Accompanying The Cherry Orchard as part of the Bridge Project’s first run of plays which arrived at the Old Vic last month, is The Winter’s Tale, often considered one of Shakespeare’s ‘problem plays’.
Starting off in Sicilia, the play follows childhood friends Leontes and Polixenes, Kings of Sicilia and Bohemia respectively, as Leontes allows his jealousy and paranoia over his pregnant wife to take over. Imprisoning his wife and ordering the murder of his friend, Leontes pushes everyone to the edge to destructive effect, even sending his newborn daughter to her death, a fate from which she is thankfully spared. The second act then jumps ahead 16 years in time to Bohemia, where we see a young couple falling in love and their peculiar parentages equip them with the power to heal the terrible events of the past.
Whilst it was of course performed excellently, I have to say I don’t think I liked the actual play all that much. It isn’t one I am familiar with, but I just didn’t connect with the material. Leontes’ jealousy and subsequent reaction seemed rather over the top and a bit too much of a dramatic device rather than being too rooted in reality. Also the move from Sicilia to Bohemia, from the first to the second act, felt quite disjointed. To me it as almost as if another play had started, I know 16 years had passed, but I took a very long time for me to feel any real connection to the events of the first act.
The National’s All’s Well That Ends Well worked very well for me as a problem play because it mixed the different elements throughout the play and so it was consistently a dark comedy. Here however, I just felt that the tragedy and comedy were just too disparate to create a convincing whole play. Regardless, I was very impressed with most of the acting on stage. Rebecca Hall is stunning as the ill-fortuned Hermione, maintaining a great sense of dignity despite being shell-shocked from the turn of events, and has a great ally in Sinéad Cusack’s Paulina who’s a beautifully judged simmering pot of rage, never letting Leontes forget his actions, and eventually proving instrumental in the dénouement. Ethan Hawke is the star of the second half as the guitar-strumming Autolycus, hamming it up just the right degree.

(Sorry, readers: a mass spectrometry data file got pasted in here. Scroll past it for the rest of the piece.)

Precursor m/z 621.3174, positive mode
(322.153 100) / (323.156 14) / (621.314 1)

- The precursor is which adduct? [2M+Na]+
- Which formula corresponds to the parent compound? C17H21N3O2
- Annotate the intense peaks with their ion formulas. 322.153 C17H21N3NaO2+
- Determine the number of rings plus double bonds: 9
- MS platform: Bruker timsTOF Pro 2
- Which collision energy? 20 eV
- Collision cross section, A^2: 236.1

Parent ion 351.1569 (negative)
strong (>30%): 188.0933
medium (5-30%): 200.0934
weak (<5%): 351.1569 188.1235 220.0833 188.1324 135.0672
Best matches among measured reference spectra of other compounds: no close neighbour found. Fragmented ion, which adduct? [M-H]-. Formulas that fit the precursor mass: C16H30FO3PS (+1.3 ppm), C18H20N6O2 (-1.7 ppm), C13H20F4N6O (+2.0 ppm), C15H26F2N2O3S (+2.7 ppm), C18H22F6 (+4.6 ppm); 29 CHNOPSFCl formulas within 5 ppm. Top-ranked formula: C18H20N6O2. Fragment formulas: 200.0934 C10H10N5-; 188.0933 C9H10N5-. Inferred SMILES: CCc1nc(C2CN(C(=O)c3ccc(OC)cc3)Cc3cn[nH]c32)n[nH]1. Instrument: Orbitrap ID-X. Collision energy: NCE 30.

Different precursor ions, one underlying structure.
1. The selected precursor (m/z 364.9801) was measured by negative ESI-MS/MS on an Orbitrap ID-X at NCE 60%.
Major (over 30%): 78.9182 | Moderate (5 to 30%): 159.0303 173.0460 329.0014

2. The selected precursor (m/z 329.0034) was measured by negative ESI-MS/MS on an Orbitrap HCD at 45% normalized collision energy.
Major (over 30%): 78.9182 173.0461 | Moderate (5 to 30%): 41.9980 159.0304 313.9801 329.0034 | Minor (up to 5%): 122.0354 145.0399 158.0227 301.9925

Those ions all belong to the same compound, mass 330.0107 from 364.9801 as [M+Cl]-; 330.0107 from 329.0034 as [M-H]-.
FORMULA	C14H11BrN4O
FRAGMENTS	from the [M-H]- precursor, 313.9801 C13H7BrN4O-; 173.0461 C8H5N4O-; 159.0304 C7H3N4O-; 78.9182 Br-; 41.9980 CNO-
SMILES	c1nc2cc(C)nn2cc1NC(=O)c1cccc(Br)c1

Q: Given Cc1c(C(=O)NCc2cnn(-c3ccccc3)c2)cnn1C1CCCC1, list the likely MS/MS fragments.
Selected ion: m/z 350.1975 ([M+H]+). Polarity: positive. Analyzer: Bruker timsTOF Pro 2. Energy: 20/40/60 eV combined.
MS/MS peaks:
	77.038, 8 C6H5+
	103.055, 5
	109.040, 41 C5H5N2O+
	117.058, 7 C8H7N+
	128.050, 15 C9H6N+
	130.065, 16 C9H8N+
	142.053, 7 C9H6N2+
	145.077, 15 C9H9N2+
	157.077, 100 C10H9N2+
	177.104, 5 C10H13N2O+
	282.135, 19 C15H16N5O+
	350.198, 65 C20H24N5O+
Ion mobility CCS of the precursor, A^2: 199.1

It is staged beautifully, the snuffing of the candles being particularly effective, and one does get the real sense of a well-oiled company from the whole production, revelling in what they are achieving. I am definitely looking forward to the second round of the Bridge Project where we have Three Sisters and As You Like It to look forward to.